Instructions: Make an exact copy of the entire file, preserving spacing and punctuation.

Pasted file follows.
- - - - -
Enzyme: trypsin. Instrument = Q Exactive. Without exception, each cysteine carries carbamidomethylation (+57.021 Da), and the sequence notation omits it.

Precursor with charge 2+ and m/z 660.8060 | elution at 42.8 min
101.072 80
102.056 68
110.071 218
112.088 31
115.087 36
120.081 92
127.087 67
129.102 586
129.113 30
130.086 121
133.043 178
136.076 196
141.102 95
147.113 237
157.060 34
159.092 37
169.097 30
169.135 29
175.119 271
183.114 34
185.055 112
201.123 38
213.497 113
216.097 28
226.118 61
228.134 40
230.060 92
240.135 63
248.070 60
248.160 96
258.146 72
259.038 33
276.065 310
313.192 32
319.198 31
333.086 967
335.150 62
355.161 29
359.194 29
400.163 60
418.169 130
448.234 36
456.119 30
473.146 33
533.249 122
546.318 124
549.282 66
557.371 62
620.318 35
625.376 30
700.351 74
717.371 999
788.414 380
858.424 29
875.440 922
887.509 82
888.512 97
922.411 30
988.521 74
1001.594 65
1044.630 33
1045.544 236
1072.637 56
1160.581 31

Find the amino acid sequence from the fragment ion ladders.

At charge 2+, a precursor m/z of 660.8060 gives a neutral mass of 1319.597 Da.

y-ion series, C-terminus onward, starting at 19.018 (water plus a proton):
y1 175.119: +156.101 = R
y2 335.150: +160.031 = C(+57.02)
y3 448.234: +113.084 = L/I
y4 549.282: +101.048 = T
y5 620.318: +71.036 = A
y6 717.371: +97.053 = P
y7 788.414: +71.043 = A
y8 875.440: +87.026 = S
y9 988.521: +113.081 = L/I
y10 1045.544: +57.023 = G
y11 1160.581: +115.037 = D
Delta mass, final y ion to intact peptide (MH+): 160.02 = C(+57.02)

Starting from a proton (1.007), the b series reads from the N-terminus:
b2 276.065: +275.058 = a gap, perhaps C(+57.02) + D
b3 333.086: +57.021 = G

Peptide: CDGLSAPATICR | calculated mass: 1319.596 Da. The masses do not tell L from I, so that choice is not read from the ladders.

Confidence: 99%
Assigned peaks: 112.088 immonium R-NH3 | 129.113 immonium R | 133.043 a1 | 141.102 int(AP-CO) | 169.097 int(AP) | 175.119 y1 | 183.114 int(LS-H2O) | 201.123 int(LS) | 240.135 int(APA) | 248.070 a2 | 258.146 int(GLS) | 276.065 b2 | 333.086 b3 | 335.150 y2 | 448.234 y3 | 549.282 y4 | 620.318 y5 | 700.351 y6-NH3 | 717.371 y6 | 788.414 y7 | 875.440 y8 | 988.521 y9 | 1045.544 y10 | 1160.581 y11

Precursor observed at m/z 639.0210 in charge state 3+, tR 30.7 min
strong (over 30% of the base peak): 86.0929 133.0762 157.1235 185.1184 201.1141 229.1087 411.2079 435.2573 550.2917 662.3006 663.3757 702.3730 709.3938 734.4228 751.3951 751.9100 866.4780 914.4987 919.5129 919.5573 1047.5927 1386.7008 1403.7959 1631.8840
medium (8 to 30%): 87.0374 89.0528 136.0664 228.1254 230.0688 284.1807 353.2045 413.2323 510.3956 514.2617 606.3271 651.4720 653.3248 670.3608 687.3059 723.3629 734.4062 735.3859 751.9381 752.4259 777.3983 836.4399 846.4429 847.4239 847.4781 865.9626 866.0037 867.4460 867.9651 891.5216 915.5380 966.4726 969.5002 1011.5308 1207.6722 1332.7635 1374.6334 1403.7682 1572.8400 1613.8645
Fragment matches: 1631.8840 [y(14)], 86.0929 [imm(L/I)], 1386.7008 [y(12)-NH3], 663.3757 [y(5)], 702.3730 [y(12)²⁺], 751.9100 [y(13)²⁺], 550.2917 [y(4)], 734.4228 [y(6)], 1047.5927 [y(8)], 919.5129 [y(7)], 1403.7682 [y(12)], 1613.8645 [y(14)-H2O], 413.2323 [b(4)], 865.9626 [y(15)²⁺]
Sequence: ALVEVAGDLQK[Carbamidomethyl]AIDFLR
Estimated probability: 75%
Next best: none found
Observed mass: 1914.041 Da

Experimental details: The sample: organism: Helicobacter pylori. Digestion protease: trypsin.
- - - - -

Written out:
Enzyme: trypsin. Instrument = Q Exactive. Without exception, each cysteine carries carbamidomethylation (+57.021 Da), and the sequence notation omits it.

Precursor with charge 2+ and m/z 660.8060 | elution at 42.8 min
101.072 80
102.056 68
110.071 218
112.088 31
115.087 36
120.081 92
127.087 67
129.102 586
129.113 30
130.086 121
133.043 178
136.076 196
141.102 95
147.113 237
157.060 34
159.092 37
169.097 30
169.135 29
175.119 271
183.114 34
185.055 112
201.123 38
213.497 113
216.097 28
226.118 61
228.134 40
230.060 92
240.135 63
248.070 60
248.160 96
258.146 72
259.038 33
276.065 310
313.192 32
319.198 31
333.086 967
335.150 62
355.161 29
359.194 29
400.163 60
418.169 130
448.234 36
456.119 30
473.146 33
533.249 122
546.318 124
549.282 66
557.371 62
620.318 35
625.376 30
700.351 74
717.371 999
788.414 380
858.424 29
875.440 922
887.509 82
888.512 97
922.411 30
988.521 74
1001.594 65
1044.630 33
1045.544 236
1072.637 56
1160.581 31

Find the amino acid sequence from the fragment ion ladders.

At charge 2+, a precursor m/z of 660.8060 gives a neutral mass of 1319.597 Da.

y-ion series, C-terminus onward, starting at 19.018 (water plus a proton):
y1 175.119: +156.101 = R
y2 335.150: +160.031 = C(+57.02)
y3 448.234: +113.084 = L/I
y4 549.282: +101.048 = T
y5 620.318: +71.036 = A
y6 717.371: +97.053 = P
y7 788.414: +71.043 = A
y8 875.440: +87.026 = S
y9 988.521: +113.081 = L/I
y10 1045.544: +57.023 = G
y11 1160.581: +115.037 = D
Delta mass, final y ion to intact peptide (MH+): 160.02 = C(+57.02)

Starting from a proton (1.007), the b series reads from the N-terminus:
b2 276.065: +275.058 = a gap, perhaps C(+57.02) + D
b3 333.086: +57.021 = G

Peptide: CDGLSAPATICR | calculated mass: 1319.596 Da. The masses do not tell L from I, so that choice is not read from the ladders.

Confidence: 99%
Assigned peaks: 112.088 immonium R-NH3 | 129.113 immonium R | 133.043 a1 | 141.102 int(AP-CO) | 169.097 int(AP) | 175.119 y1 | 183.114 int(LS-H2O) | 201.123 int(LS) | 240.135 int(APA) | 248.070 a2 | 258.146 int(GLS) | 276.065 b2 | 333.086 b3 | 335.150 y2 | 448.234 y3 | 549.282 y4 | 620.318 y5 | 700.351 y6-NH3 | 717.371 y6 | 788.414 y7 | 875.440 y8 | 988.521 y9 | 1045.544 y10 | 1160.581 y11

Precursor observed at m/z 639.0210 in charge state 3+, tR 30.7 min
strong (over 30% of the base peak): 86.0929 133.0762 157.1235 185.1184 201.1141 229.1087 411.2079 435.2573 550.2917 662.3006 663.3757 702.3730 709.3938 734.4228 751.3951 751.9100 866.4780 914.4987 919.5129 919.5573 1047.5927 1386.7008 1403.7959 1631.8840
medium (8 to 30%): 87.0374 89.0528 136.0664 228.1254 230.0688 284.1807 353.2045 413.2323 510.3956 514.2617 606.3271 651.4720 653.3248 670.3608 687.3059 723.3629 734.4062 735.3859 751.9381 752.4259 777.3983 836.4399 846.4429 847.4239 847.4781 865.9626 866.0037 867.4460 867.9651 891.5216 915.5380 966.4726 969.5002 1011.5308 1207.6722 1332.7635 1374.6334 1403.7682 1572.8400 1613.8645
Fragment matches: 1631.8840 [y(14)], 86.0929 [imm(L/I)], 1386.7008 [y(12)-NH3], 663.3757 [y(5)], 702.3730 [y(12)²⁺], 751.9100 [y(13)²⁺], 550.2917 [y(4)], 734.4228 [y(6)], 1047.5927 [y(8)], 919.5129 [y(7)], 1403.7682 [y(12)], 1613.8645 [y(14)-H2O], 413.2323 [b(4)], 865.9626 [y(15)²⁺]
Sequence: ALVEVAGDLQK[Carbamidomethyl]AIDFLR
Estimated probability: 75%
Next best: none found
Observed mass: 1914.041 Da

Experimental details: The sample: organism: Helicobacter pylori. Digestion protease: trypsin.